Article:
Lebanese Rivals Agree on Compromise Candidate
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This is MORNING EDITION from NPR News. I'm Renee Montagne.
Coming up, a story on the long-term implications of last week's election in Russia.
But first, an upcoming election in Lebanon. For more than two weeks, Lebanon has been a country without a president, since the last head of state completed his term. Now two rival political factions appear to have agreed on a compromise candidate: its army commander, Michel Suleiman. That choice is seen as a setback for Lebanon's ruling coalition, which is backed by the West. It's a victory, though, for the opposition, which is led by Hezbollah.
NPR's Ivan Watson reports from Beirut.
IVAN WATSON: When Lebanon's last president, Emile Lahoud, stepped down at the end of his term last month, crowds of Sunni Muslims danced in the streets of Beirut chanting Lahoud is out.
(Soundbite of chanting)
WATSON: This was a dramatic reversal, because when parliament first elected Lahoud president in 1998, many Lebanese also danced in the streets, but at that time in celebration.
Ms. AMAL SAAD-GHORAYEB (Visiting Scholar, Carnegie Middle East Center): I recall when Lahoud became president, people were very optimistic about his, you know, his tenure - at the beginning of his tenure.
WATSON: Amal Saad-Ghorayeb of the Carnegie Middle East Center says people initially had high hopes for Lahoud because he had been the commander of the Lebanese army.
Ms. GRAY: They saw him as - because he came from a military background - as being a real patriot, a real nationalist, and that's because Lebanon is such a divided country.
WATSON: Today, Lebanon's political elite is more divided than ever, and it is once again turning towards making a general head of state. The Western-backed coalition which controls a slim majority in parliament recently dropped its opposition to appointing army commander Michel Suleiman president. For parliament member Mustafa Alush(ph), nominating another general was a bitter pill to swallow.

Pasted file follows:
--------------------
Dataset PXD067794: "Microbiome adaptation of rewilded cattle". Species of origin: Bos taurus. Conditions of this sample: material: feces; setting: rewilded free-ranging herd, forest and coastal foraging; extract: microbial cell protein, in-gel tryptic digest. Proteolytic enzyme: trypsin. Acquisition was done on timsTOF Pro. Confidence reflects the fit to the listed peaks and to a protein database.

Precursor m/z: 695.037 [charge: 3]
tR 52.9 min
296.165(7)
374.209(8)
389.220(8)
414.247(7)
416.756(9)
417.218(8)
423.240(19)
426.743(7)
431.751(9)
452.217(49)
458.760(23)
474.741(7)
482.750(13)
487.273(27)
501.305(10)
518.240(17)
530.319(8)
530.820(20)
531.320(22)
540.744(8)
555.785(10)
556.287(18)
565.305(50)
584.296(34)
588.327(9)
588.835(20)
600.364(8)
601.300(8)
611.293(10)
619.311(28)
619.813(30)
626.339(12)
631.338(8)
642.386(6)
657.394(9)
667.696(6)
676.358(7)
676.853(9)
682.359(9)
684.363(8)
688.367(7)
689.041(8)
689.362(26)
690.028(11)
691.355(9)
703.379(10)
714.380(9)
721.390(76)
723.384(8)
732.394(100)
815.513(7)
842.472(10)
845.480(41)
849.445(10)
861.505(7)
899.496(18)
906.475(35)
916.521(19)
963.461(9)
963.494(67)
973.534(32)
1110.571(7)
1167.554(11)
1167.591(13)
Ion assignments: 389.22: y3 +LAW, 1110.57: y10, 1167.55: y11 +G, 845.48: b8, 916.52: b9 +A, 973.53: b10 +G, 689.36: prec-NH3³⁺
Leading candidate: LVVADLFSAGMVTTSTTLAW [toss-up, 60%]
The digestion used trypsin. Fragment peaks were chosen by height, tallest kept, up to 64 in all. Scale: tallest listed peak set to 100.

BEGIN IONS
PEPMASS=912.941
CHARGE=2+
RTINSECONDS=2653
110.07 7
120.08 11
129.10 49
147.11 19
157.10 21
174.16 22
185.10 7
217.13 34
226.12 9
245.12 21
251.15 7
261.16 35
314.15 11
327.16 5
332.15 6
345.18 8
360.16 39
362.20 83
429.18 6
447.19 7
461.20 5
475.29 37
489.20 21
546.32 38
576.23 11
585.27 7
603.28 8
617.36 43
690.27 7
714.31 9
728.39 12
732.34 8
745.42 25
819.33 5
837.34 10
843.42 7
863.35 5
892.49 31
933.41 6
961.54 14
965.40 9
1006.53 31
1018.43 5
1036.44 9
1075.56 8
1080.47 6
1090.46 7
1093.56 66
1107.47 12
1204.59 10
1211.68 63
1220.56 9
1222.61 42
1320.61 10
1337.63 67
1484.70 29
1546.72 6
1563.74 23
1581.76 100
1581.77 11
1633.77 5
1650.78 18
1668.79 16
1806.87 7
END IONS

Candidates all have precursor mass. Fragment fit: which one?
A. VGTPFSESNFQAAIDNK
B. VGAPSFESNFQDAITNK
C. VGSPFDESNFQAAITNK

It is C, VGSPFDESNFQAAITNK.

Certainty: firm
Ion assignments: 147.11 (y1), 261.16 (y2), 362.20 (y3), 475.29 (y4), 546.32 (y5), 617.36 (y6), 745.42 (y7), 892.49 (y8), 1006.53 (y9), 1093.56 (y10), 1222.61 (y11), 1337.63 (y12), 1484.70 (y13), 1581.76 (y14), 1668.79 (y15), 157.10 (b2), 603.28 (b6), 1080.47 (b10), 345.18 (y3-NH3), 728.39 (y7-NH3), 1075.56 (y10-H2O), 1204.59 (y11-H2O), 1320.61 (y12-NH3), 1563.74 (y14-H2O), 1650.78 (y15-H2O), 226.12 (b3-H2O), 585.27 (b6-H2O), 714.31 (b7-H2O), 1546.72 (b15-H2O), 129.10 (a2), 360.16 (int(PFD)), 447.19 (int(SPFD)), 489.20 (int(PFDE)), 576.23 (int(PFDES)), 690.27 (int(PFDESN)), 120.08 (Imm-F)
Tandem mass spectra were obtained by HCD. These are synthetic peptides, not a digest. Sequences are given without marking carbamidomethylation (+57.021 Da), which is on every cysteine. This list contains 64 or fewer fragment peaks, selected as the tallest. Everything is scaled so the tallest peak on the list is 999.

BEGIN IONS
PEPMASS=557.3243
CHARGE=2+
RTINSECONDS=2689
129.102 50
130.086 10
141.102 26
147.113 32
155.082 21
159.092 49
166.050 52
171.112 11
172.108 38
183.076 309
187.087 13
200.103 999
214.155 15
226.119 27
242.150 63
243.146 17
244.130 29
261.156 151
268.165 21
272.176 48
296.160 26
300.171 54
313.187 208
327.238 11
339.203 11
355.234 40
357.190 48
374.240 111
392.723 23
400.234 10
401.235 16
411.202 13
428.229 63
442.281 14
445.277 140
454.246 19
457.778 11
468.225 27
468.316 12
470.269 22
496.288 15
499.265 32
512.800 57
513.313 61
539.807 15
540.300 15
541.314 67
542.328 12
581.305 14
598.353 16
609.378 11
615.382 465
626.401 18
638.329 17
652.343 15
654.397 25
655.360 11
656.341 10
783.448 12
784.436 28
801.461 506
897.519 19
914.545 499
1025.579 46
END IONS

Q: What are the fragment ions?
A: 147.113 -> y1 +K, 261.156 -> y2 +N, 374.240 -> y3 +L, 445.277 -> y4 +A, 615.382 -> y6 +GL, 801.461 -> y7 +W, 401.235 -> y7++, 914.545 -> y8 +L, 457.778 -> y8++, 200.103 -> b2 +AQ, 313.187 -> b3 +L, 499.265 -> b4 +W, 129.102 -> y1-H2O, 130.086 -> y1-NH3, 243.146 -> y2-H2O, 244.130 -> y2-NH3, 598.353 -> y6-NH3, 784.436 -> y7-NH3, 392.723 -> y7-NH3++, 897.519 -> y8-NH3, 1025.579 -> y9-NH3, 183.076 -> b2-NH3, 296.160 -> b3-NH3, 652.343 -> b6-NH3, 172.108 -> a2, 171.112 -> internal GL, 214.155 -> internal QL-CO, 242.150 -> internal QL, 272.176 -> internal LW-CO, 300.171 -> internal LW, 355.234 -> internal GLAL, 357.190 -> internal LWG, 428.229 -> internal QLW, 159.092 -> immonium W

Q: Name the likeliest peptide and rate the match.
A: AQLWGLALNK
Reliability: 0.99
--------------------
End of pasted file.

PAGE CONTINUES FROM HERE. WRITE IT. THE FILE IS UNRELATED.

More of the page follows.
Mr. MUSTAFA ALUSH (Parliament Member, Lebanon): It could be the way out of this Michel Suleiman. And I think it is an anti-democratic maneuver. But again, if this is the only way out, we may have to accept it.
WATSON: Though Suleiman has commanded the Lebanese army for almost a decade, he's a virtual unknown on the Lebanese political scene.
Again, Amal Saad-Ghorayeb of the Carnegie Middle East Center.
Ms. SAAD-GHORAYEB: Michel Suleiman as the army general has been very low profile and he's not a public figure. He's rarely in the media, he's rarely in the news.
WATSON: Suleiman advanced rapidly through the ranks of the armed forces at a time when Syria controlled the Lebanese army. He was made army commander in 1998.
According to his official biography on the Lebanese army Web site, Suleiman worked closely with the armed wing of the Shiite movement Hezbollah to counter the Israeli occupation of Southern Lebanon. It was there in 1993, army spokesmen say, that Suleiman narrowly escaped death when an Israeli helicopter fired a rocket at his jeep, killing his driver.
Timur Goksel, a former spokesman for the United Nations peacekeeping force in Lebanon, worked with Suleiman and describes him as a cautious character who kept the army out of politics.
Mr. TIMUR GOKSEL: He's a solid guy. He's a - he's cautious and he's been very, very careful over they years not to be seen as taking sides.
WATSON: In 2005, Suleiman ordered his troops not to open fire on anti-Syrian protesters when they launched what came to be known as the Cedar Revolution, which helped force the Syrian military out of Lebanon.
Last summer, Suleiman again won praise after a long battle in a Palestinian refugee camp between the army and an al-Qaida-inspired militant group called Fatah al-Islam which left more than 100 soldiers dead.
Suleiman soon emerged as the leading presidential candidate for the Hezbollah-led opposition movement.
Amal Saad-Ghorayeb says Hezbollah believes a President Suleiman would not give in to Western pressure to disarm its fighters.
Ms. SAAD-GHORAYEB: They saw Suleiman as the most acceptable, the most palatable choice, and one that was closest to their agenda, one at least who was not pro-American.
WATSON: In the village square of Suleiman's small hometown of Amchit, huge portraits of Suleiman in uniform hang next to a giant Christmas tree.
Marionite Christian villagers like 23-year-old hairdresser Joe Hawad(ph) are getting ready to celebrate.
Mr. JOE HAWAD: Now we're preparing for the happy day.
WATSON: What's the happy day?
Mr. HAWAD: When he becomes the president. That's it.
WATSON: Ivan Watson, NPR News, Amchit, Lebanon.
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